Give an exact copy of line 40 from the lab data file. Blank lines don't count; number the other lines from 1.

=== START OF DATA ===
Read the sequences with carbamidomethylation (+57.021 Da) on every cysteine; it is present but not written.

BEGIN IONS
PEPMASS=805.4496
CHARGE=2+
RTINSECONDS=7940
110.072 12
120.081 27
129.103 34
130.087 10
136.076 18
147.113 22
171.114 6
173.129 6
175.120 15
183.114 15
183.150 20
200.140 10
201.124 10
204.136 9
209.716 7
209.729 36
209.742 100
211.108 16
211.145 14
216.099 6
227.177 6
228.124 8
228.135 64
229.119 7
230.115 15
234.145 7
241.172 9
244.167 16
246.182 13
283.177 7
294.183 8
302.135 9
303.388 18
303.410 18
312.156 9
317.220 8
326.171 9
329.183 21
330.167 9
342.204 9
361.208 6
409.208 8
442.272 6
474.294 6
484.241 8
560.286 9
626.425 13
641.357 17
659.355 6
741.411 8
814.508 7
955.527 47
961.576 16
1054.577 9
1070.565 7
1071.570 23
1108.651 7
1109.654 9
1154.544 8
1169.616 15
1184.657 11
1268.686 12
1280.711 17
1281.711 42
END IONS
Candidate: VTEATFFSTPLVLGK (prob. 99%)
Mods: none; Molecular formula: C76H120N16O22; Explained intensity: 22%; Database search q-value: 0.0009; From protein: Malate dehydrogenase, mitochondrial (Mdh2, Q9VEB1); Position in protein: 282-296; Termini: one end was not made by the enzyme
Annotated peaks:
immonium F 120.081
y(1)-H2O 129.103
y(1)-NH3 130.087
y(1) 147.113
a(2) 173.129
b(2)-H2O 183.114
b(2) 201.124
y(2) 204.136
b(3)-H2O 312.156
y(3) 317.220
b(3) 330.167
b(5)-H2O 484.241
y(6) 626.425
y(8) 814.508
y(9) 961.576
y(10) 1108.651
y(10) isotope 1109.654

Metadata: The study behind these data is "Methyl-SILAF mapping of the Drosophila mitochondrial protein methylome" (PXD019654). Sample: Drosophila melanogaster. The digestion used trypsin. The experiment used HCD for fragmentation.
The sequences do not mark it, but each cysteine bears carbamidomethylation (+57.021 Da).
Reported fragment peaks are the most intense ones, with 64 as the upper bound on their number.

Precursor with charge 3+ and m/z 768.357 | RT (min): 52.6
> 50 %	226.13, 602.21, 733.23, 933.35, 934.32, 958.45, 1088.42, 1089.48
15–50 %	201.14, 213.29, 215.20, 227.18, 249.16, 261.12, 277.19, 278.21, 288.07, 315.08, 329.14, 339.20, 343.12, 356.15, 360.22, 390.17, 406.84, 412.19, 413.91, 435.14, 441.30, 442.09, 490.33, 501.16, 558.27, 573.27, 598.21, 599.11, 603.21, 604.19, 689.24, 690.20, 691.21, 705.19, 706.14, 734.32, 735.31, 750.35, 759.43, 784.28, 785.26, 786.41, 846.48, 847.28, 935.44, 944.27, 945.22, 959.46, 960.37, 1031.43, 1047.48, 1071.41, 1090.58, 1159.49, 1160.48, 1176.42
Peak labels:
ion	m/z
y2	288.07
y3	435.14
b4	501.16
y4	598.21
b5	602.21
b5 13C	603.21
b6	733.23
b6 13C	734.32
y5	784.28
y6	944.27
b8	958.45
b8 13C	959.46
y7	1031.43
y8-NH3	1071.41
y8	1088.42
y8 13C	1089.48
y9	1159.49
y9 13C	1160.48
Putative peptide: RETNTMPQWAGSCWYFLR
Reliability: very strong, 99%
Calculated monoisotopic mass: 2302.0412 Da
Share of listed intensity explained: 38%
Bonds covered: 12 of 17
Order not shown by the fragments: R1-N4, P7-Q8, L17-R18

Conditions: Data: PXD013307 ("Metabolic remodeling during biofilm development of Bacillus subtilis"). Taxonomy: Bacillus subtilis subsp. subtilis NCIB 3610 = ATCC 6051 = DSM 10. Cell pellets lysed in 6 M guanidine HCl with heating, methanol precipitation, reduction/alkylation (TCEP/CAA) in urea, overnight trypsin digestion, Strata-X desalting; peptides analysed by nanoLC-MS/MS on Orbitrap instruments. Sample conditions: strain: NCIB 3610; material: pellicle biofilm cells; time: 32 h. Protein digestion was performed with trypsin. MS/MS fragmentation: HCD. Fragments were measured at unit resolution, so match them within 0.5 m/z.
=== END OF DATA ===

312.156 9